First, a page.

Like many enthusiasts, Tom Carfagna took to cars at a young age. Moving from toy cars to building models, he was destined to move to life-sized machines as soon as he was able to. Along the way, however, a particular Fox body Mustang struck his fancy.
“Two of my neighbors when I was growing up had Mustangs,” he recalled. “One had a 1964.5 K-code fastback and the other one had a Grabber Green 1970 Boss 302.”
While the classic Mustangs piqued his interest, the Fox Mustang eventually called his name. A fan of the four-eye era, he picked up the pivotal pony car that brought fuel injection to the platform before the aero era began.
“I purchased my Mustang GT brand new in August 1986. It was my first new car, and I used it as my daily driver for approximately eight years, racking up approximately 123,000 miles. For winter driving, I purchased inexpensive cars,” Tom says. “The introduction of fuel injection and look of the front end attracted me to these cars. It was also lighter weight than most of the cars of that era. Over the years, the development of many aftermarket parts available for these cars sweetened the pot.”
Along the way, he began modifying the car for enhanced performance, including bolt-on suspension upgrades. A little taste of improved handling led him to leap to a full Griggs Racing system. Based on the foundation of a torque arm and Watts link out back and a tubular K-member up front, this system revamps the geometry of the factory suspension and delivers a dramatic improvement. In addition to the Griggs coilovers, bushings, sway bars, and adjustable A-arms were installed. Koni Yellow struts and shocks paired with Maximum Motorsports adjustable caster/camber plates rounded off the suspension build.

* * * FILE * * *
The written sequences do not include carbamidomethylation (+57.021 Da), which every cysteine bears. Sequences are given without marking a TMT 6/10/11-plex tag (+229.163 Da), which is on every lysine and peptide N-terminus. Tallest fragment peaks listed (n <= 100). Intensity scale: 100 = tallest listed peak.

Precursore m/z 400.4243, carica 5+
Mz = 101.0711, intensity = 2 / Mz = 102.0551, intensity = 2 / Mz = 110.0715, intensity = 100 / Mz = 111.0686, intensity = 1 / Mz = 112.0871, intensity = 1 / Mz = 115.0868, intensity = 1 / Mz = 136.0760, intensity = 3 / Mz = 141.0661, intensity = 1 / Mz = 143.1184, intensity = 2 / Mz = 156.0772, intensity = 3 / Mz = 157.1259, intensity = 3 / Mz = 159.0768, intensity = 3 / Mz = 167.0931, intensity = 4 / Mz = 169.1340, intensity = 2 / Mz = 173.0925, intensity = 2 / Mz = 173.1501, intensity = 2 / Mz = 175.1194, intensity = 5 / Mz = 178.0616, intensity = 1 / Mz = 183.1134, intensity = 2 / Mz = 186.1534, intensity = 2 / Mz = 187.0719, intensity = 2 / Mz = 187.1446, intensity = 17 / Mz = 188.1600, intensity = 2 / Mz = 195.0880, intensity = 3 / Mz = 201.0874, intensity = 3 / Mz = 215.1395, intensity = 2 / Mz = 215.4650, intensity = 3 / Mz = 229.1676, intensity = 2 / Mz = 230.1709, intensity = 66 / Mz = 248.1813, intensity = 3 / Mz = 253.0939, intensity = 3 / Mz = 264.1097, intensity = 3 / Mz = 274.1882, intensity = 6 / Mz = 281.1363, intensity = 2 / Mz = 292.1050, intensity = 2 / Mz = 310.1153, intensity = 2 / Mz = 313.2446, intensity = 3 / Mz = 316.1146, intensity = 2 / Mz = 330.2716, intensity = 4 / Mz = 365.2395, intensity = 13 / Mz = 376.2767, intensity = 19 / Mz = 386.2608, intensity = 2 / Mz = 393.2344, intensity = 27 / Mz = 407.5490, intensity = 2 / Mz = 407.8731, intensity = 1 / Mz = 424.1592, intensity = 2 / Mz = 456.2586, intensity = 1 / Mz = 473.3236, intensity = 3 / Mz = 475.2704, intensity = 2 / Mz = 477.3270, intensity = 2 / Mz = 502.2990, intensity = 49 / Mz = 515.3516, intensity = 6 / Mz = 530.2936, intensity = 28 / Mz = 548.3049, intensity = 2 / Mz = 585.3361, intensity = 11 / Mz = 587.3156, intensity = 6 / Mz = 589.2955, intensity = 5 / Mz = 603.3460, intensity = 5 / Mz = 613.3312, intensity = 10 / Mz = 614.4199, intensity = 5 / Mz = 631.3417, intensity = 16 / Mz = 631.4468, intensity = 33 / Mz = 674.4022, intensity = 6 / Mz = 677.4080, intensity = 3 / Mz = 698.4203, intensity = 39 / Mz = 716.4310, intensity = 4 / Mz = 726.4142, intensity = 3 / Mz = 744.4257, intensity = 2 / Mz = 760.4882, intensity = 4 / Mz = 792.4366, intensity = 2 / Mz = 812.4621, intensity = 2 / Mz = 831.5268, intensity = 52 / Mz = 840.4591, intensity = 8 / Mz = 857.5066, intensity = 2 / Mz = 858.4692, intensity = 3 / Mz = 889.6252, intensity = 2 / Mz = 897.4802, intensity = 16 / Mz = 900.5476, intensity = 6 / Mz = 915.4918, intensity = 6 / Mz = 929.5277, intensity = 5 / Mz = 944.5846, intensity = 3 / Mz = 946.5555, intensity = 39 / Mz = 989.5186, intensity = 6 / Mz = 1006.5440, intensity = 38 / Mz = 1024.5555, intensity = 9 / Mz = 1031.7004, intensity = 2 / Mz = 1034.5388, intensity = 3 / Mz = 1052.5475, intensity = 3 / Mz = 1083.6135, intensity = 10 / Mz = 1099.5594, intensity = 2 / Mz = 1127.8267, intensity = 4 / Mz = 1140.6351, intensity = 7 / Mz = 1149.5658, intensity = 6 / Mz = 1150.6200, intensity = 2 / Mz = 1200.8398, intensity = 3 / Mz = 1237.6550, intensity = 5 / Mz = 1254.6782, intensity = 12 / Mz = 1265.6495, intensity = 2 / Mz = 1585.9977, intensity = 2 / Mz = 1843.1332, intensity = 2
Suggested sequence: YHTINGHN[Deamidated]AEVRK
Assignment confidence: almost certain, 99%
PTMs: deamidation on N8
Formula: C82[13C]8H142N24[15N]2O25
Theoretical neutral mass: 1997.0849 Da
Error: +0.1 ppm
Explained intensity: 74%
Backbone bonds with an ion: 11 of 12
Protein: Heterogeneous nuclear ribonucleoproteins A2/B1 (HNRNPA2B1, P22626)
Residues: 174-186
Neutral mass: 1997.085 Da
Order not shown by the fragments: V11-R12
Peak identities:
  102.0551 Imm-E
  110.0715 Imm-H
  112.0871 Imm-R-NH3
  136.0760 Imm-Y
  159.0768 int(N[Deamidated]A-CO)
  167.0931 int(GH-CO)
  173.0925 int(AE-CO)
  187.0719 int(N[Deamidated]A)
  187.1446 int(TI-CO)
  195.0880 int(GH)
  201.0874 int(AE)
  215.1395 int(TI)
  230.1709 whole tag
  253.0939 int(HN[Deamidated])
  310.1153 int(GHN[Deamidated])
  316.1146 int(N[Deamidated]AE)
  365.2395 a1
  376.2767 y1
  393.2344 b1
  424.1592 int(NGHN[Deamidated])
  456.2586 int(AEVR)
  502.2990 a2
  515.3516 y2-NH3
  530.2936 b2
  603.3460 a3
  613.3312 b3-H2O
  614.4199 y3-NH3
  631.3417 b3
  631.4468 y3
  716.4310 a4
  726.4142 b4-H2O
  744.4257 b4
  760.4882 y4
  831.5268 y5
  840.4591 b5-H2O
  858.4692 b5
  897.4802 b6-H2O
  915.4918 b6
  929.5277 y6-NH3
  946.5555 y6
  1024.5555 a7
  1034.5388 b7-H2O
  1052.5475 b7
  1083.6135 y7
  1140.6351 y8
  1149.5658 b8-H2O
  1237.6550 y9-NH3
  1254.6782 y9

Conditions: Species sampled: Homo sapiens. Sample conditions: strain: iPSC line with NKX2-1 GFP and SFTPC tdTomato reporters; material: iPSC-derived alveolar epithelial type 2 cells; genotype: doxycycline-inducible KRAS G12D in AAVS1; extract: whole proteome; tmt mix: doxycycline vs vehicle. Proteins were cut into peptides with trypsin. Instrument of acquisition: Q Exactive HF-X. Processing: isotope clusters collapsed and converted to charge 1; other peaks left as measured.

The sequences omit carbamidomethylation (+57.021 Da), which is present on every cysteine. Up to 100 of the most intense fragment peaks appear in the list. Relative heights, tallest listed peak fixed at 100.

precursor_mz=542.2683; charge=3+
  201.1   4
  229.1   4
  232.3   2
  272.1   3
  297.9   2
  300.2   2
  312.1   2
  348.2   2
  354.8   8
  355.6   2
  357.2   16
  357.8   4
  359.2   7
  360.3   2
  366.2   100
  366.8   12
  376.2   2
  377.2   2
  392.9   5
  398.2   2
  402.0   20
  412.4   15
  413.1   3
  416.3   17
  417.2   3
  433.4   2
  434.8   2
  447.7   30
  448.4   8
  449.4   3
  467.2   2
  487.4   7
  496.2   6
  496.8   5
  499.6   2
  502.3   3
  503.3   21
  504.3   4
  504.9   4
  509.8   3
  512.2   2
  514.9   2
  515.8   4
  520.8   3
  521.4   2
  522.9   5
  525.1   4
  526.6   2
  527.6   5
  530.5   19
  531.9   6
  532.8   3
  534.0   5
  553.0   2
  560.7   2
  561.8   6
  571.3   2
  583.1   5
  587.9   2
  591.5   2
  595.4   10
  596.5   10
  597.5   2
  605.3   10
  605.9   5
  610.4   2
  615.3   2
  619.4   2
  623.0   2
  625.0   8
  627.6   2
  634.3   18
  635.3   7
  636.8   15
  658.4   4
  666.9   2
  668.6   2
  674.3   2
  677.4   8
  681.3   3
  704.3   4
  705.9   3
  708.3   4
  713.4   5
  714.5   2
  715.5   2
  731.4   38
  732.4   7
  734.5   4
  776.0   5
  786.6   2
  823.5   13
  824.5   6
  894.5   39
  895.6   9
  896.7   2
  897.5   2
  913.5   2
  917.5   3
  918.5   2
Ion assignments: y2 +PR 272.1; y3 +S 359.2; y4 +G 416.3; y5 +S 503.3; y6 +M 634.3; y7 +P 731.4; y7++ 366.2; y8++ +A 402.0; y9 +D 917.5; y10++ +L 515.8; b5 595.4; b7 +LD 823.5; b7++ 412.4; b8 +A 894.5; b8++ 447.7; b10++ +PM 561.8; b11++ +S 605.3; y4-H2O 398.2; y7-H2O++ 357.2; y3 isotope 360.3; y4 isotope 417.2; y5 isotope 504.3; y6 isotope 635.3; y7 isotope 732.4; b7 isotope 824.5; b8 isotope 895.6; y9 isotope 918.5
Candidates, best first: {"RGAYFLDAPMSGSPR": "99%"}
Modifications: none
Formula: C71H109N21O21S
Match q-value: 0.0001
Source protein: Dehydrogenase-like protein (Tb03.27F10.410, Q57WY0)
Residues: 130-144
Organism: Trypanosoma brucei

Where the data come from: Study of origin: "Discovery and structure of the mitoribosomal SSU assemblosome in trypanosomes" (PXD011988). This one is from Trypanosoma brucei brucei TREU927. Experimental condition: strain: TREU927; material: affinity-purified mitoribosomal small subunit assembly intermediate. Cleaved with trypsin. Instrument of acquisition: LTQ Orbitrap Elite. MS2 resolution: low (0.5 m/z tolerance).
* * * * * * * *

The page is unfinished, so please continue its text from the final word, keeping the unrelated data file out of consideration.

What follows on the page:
“It is a night-and-day difference,” Carfanga enthused. “There is no wheel hop, no front-end dive when braking hard, and it goes where you point it with no drama.”
Along the way, he built a 331-cube stroker small-block that followed the specs of a magazine build. It made good power, but he could never get the combination to behave until he swapped from fuel injection to a carburetor.
“The car had constant drivability issues,” Tom said. “It would stop running while driving. Many attempts were made to ‘fix’ the problem. However, nobody could determine the cause of the stalling.”
With the car running well, he wanted to build the car he had always imagined and turned to a performance shop to completely revamp it. The car was stripped down to a shell, a roll bar installed and the engine compartment smoothed in anticipation of a ground-up restomod build. Then it went to a body shop and sat. Sadly, the shops involved never delivered on the promise of building his dream car.
“In 2013, I removed my shell of a car and most of its parts from the performance shop before it was shut down by the state,” Tom explained. “Several customers were pursuing legal actions against the owner.”
Disheartened by this outcome, he was committed to seeing the project through. After fastidious online research, he discovered a shop called Our Dream Auto Restorations highlighted by YouTube channels. That resulted in a second lease on life for his build.